Vendors to file second interdict to stop City of Jhb removals

Informal traders in Jo'burg have gone to the courts to preserve their right to trade. (Madelene Cronje)

Informal traders in Jo'burg have gone to the courts to preserve their right to trade. (Madelene Cronje)

The City of Jo'burg is about to face its second court application regarding the "illegal" removal of informal traders from the inner city centre.

The Socio-Economic Rights Institute of South Africa (Seri-SA), acting on behalf of the South African Informal Traders Forum (SAITF), filed an application for an urgent interdict in the high court in Johannesburg on Tuesday afternoon.

This follows a similar application by the South African National Traders Retail Alliance (Santra) on Tuesday morning. That hearing was postponed and the application will be heard next Tuesday.

Approximately 7 000 informal traders, legal and illegal, have been evicted from the inner city’s streets as part of the City’s Operation Clean Sweep.

SAITF wants the court to urgently direct the City to allow the traders to carry on business, in terms of the City’s own informal trading by-laws, at the locations they occupied before they were evicted. They argue that Operation Clean Sweep is illegal.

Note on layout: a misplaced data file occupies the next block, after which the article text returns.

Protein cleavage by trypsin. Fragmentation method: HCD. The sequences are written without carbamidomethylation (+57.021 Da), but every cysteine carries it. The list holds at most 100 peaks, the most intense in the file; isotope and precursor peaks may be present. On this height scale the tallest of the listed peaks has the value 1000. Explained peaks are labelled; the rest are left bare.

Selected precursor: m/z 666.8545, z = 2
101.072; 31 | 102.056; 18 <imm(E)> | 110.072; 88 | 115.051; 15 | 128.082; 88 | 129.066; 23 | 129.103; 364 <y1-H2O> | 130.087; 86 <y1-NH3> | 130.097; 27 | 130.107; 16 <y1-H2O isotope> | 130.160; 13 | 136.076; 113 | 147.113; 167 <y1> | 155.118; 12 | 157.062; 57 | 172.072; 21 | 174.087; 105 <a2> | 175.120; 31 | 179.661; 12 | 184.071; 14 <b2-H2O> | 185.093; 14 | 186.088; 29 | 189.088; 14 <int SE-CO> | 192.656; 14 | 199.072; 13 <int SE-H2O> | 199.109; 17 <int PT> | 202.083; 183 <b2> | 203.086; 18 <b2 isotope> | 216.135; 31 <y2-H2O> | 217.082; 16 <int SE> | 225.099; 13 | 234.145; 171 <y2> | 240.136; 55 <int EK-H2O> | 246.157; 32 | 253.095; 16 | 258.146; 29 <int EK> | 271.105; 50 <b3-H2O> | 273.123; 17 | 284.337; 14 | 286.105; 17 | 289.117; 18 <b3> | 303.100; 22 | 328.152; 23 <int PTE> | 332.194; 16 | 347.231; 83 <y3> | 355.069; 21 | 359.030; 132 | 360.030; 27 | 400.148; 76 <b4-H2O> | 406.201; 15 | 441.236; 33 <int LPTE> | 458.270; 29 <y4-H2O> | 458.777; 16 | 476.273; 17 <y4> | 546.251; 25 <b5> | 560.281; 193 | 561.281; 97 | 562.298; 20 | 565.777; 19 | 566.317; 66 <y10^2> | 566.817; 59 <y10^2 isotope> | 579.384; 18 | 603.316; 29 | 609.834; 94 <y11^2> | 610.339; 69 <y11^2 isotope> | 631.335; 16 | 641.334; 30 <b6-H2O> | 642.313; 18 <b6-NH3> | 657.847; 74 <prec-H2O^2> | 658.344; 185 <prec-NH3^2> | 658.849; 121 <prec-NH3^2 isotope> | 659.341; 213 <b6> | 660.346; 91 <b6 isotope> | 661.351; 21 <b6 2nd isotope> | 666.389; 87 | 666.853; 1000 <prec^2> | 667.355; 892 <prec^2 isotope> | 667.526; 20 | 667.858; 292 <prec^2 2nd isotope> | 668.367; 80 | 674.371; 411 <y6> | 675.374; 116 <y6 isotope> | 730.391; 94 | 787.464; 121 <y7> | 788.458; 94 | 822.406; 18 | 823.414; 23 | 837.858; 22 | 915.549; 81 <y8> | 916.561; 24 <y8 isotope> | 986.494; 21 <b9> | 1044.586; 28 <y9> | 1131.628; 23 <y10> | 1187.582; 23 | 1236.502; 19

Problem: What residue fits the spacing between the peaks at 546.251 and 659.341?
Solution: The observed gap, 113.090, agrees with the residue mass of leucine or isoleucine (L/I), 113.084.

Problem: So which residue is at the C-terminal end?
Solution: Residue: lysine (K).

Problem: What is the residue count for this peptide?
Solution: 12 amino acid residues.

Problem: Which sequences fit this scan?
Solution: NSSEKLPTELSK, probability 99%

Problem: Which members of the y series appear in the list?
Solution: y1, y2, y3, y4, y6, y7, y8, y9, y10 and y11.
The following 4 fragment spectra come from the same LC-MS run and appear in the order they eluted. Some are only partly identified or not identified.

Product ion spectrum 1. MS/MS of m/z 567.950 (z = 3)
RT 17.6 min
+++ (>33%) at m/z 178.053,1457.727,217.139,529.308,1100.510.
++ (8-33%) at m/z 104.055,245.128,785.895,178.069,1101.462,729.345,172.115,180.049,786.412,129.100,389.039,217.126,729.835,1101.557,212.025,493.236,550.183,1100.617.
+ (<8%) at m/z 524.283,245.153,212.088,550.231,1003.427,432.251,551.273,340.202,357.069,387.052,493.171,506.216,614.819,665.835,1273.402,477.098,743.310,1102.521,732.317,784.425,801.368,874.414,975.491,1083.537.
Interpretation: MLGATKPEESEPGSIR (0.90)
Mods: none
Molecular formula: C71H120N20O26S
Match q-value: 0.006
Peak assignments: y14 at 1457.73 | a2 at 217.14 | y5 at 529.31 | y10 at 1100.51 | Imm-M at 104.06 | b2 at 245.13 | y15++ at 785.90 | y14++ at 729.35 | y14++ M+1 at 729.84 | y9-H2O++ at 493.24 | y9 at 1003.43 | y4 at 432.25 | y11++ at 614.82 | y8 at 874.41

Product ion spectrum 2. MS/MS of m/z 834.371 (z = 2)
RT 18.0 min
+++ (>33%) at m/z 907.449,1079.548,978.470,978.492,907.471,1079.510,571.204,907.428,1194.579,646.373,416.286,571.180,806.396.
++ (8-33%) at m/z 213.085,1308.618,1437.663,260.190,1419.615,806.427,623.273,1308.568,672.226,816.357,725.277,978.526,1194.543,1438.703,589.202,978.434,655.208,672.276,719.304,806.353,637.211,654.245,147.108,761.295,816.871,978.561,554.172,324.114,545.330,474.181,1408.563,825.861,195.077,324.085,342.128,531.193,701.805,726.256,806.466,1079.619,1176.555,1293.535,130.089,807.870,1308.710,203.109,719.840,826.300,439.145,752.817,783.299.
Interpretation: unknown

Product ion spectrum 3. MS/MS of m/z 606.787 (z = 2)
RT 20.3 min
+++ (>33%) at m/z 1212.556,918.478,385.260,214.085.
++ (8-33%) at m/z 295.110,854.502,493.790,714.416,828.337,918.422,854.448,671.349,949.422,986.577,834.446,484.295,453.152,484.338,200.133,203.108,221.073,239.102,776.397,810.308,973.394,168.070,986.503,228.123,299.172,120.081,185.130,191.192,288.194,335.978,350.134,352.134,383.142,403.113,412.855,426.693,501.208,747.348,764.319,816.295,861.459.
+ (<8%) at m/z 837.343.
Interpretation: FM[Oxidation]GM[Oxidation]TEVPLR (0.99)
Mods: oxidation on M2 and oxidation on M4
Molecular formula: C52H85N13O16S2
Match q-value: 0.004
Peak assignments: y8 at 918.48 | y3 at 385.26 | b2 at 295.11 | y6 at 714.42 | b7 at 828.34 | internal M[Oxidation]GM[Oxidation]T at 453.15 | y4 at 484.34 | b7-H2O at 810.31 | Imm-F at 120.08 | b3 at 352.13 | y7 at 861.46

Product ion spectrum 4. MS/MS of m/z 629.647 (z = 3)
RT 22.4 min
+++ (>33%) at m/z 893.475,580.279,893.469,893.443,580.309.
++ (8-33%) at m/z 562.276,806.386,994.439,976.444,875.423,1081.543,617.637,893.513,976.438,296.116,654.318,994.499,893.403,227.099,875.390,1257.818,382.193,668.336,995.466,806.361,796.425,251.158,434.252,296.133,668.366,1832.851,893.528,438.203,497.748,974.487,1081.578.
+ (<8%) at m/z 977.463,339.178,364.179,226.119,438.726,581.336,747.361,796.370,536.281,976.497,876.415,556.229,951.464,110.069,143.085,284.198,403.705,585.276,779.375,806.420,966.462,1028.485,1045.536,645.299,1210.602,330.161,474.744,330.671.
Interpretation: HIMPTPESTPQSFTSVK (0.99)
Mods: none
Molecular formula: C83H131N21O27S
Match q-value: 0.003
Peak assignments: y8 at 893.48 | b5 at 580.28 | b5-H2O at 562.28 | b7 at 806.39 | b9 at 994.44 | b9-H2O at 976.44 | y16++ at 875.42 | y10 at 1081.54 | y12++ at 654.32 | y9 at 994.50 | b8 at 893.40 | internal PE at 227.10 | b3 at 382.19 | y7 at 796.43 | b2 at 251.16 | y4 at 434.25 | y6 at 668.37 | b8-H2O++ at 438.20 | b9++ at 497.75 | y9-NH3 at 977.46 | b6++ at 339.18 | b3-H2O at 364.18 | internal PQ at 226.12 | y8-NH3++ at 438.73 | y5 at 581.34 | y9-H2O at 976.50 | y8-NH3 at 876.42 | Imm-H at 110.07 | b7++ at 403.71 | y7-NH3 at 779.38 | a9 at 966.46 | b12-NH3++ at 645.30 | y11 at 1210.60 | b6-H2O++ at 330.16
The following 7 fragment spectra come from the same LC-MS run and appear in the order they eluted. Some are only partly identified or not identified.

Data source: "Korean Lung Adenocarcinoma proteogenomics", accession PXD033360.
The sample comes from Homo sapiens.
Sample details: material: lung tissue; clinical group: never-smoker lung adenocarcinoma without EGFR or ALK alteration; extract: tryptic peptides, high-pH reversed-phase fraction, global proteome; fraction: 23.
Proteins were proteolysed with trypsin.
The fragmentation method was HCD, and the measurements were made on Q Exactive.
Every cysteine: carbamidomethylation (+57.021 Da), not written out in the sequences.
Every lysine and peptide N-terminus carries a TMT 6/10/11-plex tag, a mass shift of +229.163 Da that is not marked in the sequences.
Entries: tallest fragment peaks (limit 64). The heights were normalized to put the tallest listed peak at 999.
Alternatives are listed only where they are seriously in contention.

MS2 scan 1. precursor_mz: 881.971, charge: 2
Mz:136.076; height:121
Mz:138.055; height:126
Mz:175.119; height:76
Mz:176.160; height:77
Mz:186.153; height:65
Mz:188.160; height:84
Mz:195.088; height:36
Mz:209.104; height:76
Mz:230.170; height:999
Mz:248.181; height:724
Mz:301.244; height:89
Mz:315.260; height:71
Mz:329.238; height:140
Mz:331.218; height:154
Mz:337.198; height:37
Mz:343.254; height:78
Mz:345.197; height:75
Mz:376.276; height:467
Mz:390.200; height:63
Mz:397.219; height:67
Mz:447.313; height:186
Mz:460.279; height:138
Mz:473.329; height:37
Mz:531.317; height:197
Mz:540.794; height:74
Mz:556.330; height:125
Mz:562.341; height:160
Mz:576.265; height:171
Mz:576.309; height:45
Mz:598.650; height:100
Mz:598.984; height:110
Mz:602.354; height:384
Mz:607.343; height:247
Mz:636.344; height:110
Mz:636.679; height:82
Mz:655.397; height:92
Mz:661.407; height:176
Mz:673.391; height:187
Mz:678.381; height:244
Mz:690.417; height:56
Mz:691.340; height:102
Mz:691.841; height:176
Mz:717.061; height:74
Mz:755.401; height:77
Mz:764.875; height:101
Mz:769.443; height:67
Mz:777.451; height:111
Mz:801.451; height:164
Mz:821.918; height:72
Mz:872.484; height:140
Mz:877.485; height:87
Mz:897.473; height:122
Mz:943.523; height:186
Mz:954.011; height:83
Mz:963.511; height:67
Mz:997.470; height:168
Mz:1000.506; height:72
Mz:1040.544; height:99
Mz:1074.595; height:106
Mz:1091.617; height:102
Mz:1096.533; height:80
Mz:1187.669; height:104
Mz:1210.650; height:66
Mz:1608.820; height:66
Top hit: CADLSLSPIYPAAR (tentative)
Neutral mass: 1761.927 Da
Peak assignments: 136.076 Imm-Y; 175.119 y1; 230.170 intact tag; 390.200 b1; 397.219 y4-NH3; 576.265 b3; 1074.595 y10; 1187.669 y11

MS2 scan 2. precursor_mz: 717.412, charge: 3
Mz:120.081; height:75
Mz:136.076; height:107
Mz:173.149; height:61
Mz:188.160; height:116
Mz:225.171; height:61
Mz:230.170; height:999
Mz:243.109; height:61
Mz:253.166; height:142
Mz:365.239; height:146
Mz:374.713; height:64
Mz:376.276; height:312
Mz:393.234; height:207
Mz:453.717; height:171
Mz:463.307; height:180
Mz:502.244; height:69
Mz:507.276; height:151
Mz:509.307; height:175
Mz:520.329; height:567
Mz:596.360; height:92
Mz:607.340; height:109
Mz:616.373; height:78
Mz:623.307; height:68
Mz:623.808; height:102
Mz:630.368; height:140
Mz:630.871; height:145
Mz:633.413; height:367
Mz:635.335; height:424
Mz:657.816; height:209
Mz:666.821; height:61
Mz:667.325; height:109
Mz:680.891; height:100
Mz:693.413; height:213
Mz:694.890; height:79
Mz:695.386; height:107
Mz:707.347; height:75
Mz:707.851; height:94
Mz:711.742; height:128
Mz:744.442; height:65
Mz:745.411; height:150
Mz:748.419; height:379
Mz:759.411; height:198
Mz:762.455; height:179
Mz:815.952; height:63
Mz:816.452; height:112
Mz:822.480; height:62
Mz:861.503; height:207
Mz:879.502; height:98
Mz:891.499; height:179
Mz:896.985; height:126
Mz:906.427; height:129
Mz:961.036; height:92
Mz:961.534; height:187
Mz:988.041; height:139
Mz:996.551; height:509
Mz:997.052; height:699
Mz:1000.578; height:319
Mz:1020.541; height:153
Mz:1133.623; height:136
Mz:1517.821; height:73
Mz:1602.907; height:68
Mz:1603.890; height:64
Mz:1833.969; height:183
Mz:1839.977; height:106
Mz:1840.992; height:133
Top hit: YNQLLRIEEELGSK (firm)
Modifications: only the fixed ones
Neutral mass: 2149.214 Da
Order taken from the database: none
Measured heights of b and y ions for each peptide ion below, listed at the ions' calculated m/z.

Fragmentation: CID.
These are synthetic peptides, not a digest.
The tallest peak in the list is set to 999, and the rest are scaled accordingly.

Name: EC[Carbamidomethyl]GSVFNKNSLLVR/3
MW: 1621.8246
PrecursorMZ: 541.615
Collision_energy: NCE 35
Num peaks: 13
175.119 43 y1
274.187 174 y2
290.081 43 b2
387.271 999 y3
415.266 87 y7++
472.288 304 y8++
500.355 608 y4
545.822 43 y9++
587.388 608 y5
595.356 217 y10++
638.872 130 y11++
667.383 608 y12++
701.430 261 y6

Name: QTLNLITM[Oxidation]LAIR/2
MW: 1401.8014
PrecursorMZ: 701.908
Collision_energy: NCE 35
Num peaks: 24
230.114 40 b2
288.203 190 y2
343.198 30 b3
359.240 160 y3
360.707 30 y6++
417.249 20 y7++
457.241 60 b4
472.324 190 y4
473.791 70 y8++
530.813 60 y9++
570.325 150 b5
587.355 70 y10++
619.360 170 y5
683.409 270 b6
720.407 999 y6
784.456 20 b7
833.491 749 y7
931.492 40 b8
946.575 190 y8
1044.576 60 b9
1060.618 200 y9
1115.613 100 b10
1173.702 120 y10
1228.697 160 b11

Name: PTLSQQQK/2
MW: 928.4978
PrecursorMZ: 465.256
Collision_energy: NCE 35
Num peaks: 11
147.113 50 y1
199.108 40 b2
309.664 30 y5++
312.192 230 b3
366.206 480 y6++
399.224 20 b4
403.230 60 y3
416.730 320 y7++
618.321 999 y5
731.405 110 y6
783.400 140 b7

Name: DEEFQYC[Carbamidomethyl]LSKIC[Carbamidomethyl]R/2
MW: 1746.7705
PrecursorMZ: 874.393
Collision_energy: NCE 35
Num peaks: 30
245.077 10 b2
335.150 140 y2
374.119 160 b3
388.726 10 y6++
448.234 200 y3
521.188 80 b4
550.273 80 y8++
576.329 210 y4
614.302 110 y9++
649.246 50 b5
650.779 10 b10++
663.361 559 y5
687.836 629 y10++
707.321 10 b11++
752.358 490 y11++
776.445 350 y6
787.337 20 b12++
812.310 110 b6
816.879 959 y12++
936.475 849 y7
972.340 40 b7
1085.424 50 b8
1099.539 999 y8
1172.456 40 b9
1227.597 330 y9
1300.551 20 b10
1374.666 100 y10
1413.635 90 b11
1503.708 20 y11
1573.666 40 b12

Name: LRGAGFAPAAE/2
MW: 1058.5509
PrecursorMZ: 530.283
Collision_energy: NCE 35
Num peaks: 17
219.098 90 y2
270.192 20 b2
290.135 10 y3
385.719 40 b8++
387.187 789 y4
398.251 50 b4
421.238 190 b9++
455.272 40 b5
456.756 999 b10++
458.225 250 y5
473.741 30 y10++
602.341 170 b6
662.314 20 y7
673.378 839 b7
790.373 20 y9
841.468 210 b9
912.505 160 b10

They also want the court to instruct the city to re-erect the trading stalls that were confiscated by the Johannesburg metro police department (JMPD) during the evictions, or to allow the traders to operate from the sites where the stalls were erected.

SAITF also wants to interdict the City from continuing its operations and from confiscating the traders' goods and impounding them. On Monday, the Mail & Guardian reported allegations that the JMPD were conducting arbitrary stop-and-search raids on traders who have already been evicted, and continue to confiscate their goods.

Traders allegedly operating illegally will also not be evicted without written notice from the City and two-days' notice, if SAITF gets its way in court. 

Protest
More than 100 informal traders protested outside the City's high court on Tuesday, displaying placards asking the mayor to hear their plight.

A member of the city's mayoral committee, Roslyn Greeff, said traders removed from the streets would return to work by the end of the week.

"We would like to start with the people that were removed first, so we are going to be reallocating legal traders that have been verified by the end of the week."

Greeff said more than 2 000 traders had already been registered.

Santra spokesperson Edmund Elias said the city was delaying the matter and did not want the traders back on the streets.

"The city promised us on November 4 that traders would go back once they have been verified, and today it's November 19 and not a single trader is back." – Additional reporting by Sapa

 
Sarah Evans

Sarah Evans

Sarah Evans is a Mail & Guardian news reporter.She's a recovering musician who became a journalist while interning for the Diamond Fields Advertiser in Kimberley.She spent three years reporting there before completing an internship at the Mail & Guardian Centre for Investigative Journalism (amaBhungane).Her areas of interest include crime, law, governance, and the nexus between business and politics.Her areas of disinterest include skyscrapers. Read more from Sarah Evans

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